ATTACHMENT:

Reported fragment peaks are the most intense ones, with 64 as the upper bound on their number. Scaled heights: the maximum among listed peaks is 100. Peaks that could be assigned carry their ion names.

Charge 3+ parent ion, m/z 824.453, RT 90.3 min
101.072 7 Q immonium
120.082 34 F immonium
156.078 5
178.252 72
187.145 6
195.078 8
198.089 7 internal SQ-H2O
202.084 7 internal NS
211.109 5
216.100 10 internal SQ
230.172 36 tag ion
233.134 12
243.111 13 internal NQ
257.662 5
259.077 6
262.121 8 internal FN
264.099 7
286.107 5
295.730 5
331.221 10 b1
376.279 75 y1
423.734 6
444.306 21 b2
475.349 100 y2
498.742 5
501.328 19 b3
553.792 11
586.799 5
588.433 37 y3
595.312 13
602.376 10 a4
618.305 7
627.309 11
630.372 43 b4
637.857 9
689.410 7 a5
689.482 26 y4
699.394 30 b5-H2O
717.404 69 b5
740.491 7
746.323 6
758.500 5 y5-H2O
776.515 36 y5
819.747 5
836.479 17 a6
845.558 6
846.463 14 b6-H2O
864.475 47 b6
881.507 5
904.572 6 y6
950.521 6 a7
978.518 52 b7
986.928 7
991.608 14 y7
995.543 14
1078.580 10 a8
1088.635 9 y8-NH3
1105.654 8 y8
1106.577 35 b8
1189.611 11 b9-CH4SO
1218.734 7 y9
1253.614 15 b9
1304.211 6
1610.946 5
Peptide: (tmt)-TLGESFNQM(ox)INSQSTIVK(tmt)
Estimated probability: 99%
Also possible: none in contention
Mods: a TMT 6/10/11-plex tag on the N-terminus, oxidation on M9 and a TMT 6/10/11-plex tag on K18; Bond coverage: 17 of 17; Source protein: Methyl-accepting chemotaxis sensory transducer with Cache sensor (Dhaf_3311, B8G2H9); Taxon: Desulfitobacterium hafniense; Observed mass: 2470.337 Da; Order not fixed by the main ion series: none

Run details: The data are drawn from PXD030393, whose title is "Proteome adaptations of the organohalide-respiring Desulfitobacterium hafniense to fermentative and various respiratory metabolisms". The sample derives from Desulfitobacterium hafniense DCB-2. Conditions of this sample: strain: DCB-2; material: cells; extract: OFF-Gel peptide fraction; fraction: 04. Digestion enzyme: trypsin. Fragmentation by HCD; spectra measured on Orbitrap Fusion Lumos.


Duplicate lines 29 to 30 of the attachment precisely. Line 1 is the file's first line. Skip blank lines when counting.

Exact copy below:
553.792 11
586.799 5